We owe it to a Princeton seminar entitled "Renaissance Art, Science, and Magic." Ian's final paper for the seminar dealt with a 1499 text entitled Hypnerotomachia Poliphili, one of the most beautiful and valuable books of early Western printing, and one that has divided scholars for years over its meaning and the identity of its author. By the time the research paper was finished, we were already planning to spend the summer writing an intellectual suspense novel together. The mystery of the Hypnerotomachia supplied a perfect starting point, and before long we had hatched a "solution" to the book's mystery that became the centerpiece of the plot.

You seamlessly blend fact and fiction throughout the novel. For example, Savonarola is a real historical figure, about whom much is known, but what of Francesco Colonna, the author of the Hypnerotomachia? How much is really known about him and how fact-based is your portrait of him?

Oddly enough, scholars don't even agree that the author of the book was Francesco Colonna, despite the internal evidence of the text that he was. As many "alternate" authors have been proposed for the Hypnerotomachia as have been proposed for Shakespeare's plays. To further complicate matters, there are actually two Francesco Colonnas who may have written thebook, and both are shadowy figures. One was a Dominican monk in Venice, about whom scattered Church records remain. The other was from the powerful Colonna dynasty in Rome, and though much is known about other members of his family, relatively little is known about Francesco. THE RULE OF FOUR tries to remain as faithful as possible to the biographies of the contending Francescos, but once Tom and Paul begin to decipher the Hypnerotomachia, they discover a (fictional) side to the Roman Francesco Colonna that no one had previously known.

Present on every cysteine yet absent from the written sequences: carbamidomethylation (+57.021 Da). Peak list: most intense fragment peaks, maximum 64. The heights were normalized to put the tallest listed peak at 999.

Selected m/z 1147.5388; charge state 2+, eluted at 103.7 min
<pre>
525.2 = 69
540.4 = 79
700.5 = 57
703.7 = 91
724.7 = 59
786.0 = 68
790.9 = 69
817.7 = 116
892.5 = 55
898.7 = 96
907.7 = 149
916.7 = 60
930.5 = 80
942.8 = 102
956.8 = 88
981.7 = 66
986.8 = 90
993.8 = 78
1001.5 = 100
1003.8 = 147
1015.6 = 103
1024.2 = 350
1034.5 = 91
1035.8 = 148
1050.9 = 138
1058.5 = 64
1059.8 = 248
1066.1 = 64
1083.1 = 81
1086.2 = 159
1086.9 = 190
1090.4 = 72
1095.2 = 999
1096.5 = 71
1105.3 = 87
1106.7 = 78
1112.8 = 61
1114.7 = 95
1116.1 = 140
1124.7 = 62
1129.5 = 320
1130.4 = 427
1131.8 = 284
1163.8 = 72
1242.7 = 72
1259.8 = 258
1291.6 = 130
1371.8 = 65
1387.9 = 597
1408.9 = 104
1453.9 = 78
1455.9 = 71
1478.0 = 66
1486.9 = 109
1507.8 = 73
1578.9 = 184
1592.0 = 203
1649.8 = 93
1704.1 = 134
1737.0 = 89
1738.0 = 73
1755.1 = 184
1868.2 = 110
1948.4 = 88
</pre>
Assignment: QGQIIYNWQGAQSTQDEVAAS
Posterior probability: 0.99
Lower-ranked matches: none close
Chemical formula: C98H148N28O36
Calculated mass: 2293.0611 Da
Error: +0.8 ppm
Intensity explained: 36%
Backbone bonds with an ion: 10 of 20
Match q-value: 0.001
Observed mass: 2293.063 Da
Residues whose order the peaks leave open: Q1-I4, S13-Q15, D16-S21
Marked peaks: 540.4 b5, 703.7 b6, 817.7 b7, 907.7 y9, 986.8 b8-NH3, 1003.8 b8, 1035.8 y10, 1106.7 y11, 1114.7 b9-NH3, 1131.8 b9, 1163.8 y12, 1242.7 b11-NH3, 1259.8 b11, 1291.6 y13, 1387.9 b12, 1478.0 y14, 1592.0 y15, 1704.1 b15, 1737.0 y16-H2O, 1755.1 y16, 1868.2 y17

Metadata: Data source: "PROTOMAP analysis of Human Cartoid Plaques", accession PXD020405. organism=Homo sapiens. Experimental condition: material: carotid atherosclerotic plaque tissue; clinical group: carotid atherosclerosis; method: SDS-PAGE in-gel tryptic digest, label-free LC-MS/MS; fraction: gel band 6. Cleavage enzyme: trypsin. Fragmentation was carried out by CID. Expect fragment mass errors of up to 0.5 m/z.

Are secret codes really buried in the text of the Hypnerotomachia?

Yes. The disagreement among scholars is simply, how many? One of the Hypnerotomachia's mysteries is that its author never explicitly gives his name, but his identity seems to be revealed when the first letter of every chapter is connected to the next: the letters form the Latin message "Poliam Frater Franciscus Columna Peramavit," meaning "Brother Francesco Colonna Loved Polia Tremendously." (Polia is the name of the main female character in the Hypnerotomachia.) In addition to this hidden acrostic message, the entire text of the book is written in a hybrid of languages that was considered gratuitously complex even in its own day. When these facts are combined with the strangeness of certain elements in the story – the detailed attention to the dimensions and features of buildings the protagonist sees, not to mention the protagonist's sexual feelings toward those buildings – it's easy to see why some readers believe there must be a hidden subtext.

What is a Rule of Four?

When Tom and Paul decipher the Hypnerotomachia, they find that the author, Francesco Colonna, refers to a "Rule of Four" that will be necessary to unlock the final portion of the text. The Rule appears to be related to a set of four cardinal directions and distances found in a diary that surfaces at the beginning of the novel. But Tom and Paul struggle to understand how Francesco Colonna intended the Rule to be used. In a different sense, the title THE RULE OF FOUR alludes to the friendship of the novel's four protagonists as they enter their final days of college together.